Following the terrorist attack in the capital Islamabad last week, the re-emergence of Tehreek-e-Taliban Pakistan [TTP] should not be a surprise for Pakistan.
With the return of the Taliban to Afghanistan in August 2021, the dynamic of TTP operations has changed in Pakistani tribal areas and other major cities to a great extent. Afghan Taliban, TTP’s ideological twin brother’s success in neighboring Afghanistan gave them extra momentum and energy to expand their operations across Pakistan.
Since the beginning of the year, the TTP has conducted hundreds of attacks mostly targeting police and army headquarters in Khyber Pakhtunkhwa region, and Quetta Balochistan in Particular. Through political statements, protests and popular movements such as the Pashtun Tahafuz Movement [PTM], the people of KP have been ringing alarm bells, demanding action against the threats of the insurgent groups.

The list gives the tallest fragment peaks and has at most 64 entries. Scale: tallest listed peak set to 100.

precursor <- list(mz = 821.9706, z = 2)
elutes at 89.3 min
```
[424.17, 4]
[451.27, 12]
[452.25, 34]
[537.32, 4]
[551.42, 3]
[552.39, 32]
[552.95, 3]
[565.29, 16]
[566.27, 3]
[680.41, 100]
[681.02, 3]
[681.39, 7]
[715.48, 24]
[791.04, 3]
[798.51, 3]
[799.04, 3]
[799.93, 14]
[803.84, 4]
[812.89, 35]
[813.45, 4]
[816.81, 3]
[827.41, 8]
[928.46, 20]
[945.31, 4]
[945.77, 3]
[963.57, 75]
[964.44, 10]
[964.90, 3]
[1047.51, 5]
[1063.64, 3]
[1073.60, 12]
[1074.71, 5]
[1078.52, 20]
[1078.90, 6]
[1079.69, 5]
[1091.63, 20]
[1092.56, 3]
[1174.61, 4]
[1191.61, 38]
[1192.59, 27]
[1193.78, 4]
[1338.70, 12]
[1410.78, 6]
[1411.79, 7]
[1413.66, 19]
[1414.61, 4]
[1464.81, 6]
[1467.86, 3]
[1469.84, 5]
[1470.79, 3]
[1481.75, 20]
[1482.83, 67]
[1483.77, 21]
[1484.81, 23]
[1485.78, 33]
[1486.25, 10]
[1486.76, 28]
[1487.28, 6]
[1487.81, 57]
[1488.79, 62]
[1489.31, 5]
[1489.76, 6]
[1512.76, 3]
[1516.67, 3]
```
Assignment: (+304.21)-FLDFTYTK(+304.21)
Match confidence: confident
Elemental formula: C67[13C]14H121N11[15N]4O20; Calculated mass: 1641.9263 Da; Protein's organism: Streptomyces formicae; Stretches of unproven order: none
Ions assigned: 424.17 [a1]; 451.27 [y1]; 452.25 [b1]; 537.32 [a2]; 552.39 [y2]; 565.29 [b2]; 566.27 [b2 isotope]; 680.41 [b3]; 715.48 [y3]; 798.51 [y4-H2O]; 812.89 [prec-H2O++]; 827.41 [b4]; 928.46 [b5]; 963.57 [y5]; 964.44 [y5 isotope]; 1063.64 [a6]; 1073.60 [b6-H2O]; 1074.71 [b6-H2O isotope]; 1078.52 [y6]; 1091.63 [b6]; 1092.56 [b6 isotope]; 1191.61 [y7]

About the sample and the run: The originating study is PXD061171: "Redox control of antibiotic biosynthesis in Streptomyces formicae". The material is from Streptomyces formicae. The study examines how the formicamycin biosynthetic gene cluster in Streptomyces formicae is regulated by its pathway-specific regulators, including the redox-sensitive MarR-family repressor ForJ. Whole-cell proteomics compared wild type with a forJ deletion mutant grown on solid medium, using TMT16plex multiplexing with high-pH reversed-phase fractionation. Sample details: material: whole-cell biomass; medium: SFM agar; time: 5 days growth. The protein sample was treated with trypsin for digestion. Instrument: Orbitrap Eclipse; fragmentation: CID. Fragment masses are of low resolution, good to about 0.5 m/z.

Khyber Pakhtunkhwa has been the worst hit: the TTP and its affiliates have carried out 148 attacks against the province’s police since the start of this year.
However, the central government’s reluctance to act decisively against terrorist groups will lead to further chaos and instability in the country. According to unconfirmed reports, Baloch Separatists and other militant groups have joined hands with the TTP to further expand their operations and gain territories in tribal areas.
Undermining the potential of the TTP and their affiliated groups mainly operating in Balochistan and KP regions will now spread to other parts of the country as well. Since the TTP called off their year-long ceasefire with the government of Pakistan, they have intensified their operation, the most recent of which took place in Islamabad on Friday.